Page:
Do Pictures of People Increase Facebook Engagement?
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Marketers can spend hours deciding and producing content they can publish on the Facebook page pages of brands. Strategists, creatives, and managers are constantly debating about the best images to use and which ones don’t work for the sake of a brand. There are times when they argue about whether or not a brand should feature people in its brand’s images, and everyone is a bit different.

At Tags, we’ve decided to use the information to resolve the issue of whether the people who are featured in brand photos aid or hinder Facebook engagement click here.

Our Hypothesis

Images of brands without people could be more likely to generate engagement than images that include people. This stems from personal observations that when a Facebook user is presented with pictures of an item, lifestyle, or landscape that does not have a person in the picture, the user is more likely to visualize themselves within the image and thus is more likely to share, like or even leave a comment on the photo.

How Does the Presence of People in Brand Images Relate to Engagement?

We utilized Tags Visual Content Marketing software to search for 365 brand images published on Facebook from the beginning of the calendar year. We pulled these images from 14 popular Facebook consumer brands from the food and retail sectors.

We classified every image as having a person in it, not having a person, or showing just a tiny portion of an individual, for example, the hand holding a product, but not showing a person’s face. We discovered that more than 50% of images (54 percent) released by brands did not feature people and only 41% contained people.

We calculated the engagement for each image as a percentage of fans to gather data across brands. We evaluated concentration across groups and came up with the following:

It was a surprise for us! We thought that images of no subject would get the most engagement. We were shocked to discover that images that only showed parts or body parts, for example, an individual with a product, had the highest level of engagement among the three categories. We dug a bit more into the data and analyzed it through shares, likes on posts, or comments to give insight into these findings.

Breakdown of People Frequency of all Brands in the Study

Here’s the analysis of the brand’s profile in our study, which reveals the frequency they share images of as well as without. Have a look. Are there any implications from the brand’s strategy being thrown out?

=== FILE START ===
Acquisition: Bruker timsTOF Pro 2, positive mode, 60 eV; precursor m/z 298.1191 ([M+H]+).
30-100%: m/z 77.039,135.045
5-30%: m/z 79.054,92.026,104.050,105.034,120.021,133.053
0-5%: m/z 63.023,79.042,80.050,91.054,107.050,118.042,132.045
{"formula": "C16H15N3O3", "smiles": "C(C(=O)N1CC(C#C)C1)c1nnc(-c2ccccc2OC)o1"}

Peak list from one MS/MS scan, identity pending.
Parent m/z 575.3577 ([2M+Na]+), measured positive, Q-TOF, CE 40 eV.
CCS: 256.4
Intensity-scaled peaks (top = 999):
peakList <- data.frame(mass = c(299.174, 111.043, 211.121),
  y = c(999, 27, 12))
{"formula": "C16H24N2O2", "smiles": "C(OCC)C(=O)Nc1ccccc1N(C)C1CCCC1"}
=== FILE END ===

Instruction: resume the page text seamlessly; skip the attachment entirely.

The significant restaurants, Pizza Hut, Dunkin Donuts, Starbucks, and Subway, all make me smile. They all depend heavily on pictures of people (typically promotional images of their food or drink products).

Dunkin’ Donuts images mainly only display people around 77% of the time. That is the lowest among any other brands on this list. Additionally, 11 percent of DD images depict just a body part, usually the hand holding a snack or drink product. Most DD images, 4 out of five in actuality, do not contain people.

Exciting findings about Engagement with People

Most of the brands we studied matched our initial expectations that pictures with no people would be more successful than images with people, in terms of engagement on Facebook, especially in the retail industry. Here are some noteworthy results.

However, three brands showcased images featuring people as more engaging than those that did not have individuals: Subway, Victoria’s Secret, and Abercrombie & Fitch.

We looked up 130 Subway Facebook images and found that 28% of them featured the person. We also discovered that Subway Facebook images with people have a higher engagement rate of 16% more than Subway images that do not have people.

Subway’s photos of people frequently feature at least one of the numerous customers or spokespeople. They are effective for comments and likes but don’t do as well regarding getting shares.

In Victoria’s Secret, We found that photos that feature people (most of them are sexily dressed Angels models) are engaging for the viewers at a high percentage and more than a 2:1 increase than images in which models do not appear.

Although it’s not as big as the increase seen with Victoria’s Secret, it’s noteworthy that Abercrombie & Fitch also had the highest level of engagement when it came to images featuring people of all ages, around 9 percent more. Also, Abercrombie & Fitch gets engagement support from a team of stunning models, particularly male models.